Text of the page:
Posts Tagged ‘marche’

Amatriciana and Arrabiata.

Two tomato-based pastas beginning with “A“–and until now I never bothered to find out the difference.

As far as I can gather (my Italian friends might put me right on this) arrabiata is vegetarian and amatriciana is made with pork–but both are fired up with chili–as much or as little heat as you like.

Last night for a Birthday Pasta I made amatriciana with wholewheat penne.

(We always eat wholewheat pasta. Its lower glycemic index makes it healthier–which matters for people with diabetes–and Meredith and I prefer it now. That said, I limit myself to pasta once a week.)

Our friends, Keith and Helen, sent a birthday present of some bold and beautiful Tuscan red wine and it went down a treat with this robust sauce.

It takes its name  from the town of Amatrice,

in the east of the region of Lazio (Rome’s region) close to the border of Abruzzo and Marche to its north.

for 4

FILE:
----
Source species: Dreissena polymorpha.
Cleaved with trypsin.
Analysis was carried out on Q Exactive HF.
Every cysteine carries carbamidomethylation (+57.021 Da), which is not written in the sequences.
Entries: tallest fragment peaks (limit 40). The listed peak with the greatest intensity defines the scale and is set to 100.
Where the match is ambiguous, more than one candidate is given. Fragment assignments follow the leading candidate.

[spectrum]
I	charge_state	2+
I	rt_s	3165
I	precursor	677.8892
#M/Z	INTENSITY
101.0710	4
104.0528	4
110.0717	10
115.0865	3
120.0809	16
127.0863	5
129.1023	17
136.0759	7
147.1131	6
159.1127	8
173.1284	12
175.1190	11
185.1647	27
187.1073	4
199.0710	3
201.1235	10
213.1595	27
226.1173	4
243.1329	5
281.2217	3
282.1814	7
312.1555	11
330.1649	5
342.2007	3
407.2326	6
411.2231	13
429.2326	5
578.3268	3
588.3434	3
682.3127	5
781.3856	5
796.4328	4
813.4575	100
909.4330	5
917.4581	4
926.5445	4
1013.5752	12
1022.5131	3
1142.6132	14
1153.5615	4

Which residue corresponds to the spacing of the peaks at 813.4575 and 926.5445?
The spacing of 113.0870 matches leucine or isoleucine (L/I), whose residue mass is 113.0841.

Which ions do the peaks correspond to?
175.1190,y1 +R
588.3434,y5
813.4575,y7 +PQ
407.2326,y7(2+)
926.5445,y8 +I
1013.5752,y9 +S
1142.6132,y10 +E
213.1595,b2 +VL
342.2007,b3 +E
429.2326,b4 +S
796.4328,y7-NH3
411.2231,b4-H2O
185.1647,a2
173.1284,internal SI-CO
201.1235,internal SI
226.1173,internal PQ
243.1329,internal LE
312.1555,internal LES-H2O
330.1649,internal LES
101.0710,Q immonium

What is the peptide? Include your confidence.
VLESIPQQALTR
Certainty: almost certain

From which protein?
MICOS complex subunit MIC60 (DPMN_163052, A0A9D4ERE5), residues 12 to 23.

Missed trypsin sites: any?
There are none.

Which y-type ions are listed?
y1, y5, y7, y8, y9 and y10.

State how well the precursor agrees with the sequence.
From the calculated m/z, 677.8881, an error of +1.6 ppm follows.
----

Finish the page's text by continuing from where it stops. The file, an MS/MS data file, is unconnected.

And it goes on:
350 grms wholewheat penne

4 tablespoons olive oil

1 red onion–chopped small

2 garlic cloves–chopped small

2 oz/50 grms pancetta or bacon–chopped small

2 small dry red chilis–seeds removed and chopped

2 teaspoons rosemary needles–chopped small

2 tblspoons red wine

1 14-oz can/tin of tomatoes–chopped and drained but retaining 3 tablespoons of its juice

salt and pepper

  • Heat the oil in a sauté pan large enough to contain the cooked pasta at the end.
  • Gently brown the onion, bacon and garlic.
  • Take  time to get a nice sticky, slightly caramelised result (but not burnt!).

  • Stir in the chili and rosemary and cook for a couple of minutes.
  • Add the wine and let it bubble a moment to burn off the alcohol.
  • Add the tomatoes and extra juice and mix everything together thoroughly.
  • Cook this for about 20 minutes to achieve the unctious sauce in the photo at the top.
  • Season with salt and pepper.
  • Bring to a boil a large saucepan of cold water with a teaspoon of salt.
  • Add the pasta to the boiling water and cook to your taste.
  • Drain the pasta thoroughly and add to the sauce; turn it well in and heat through.
  • Serve hot in warmed bowls with parmesan cheese to grate and red wine with a bit of attitude!

Portion control is the only challenge!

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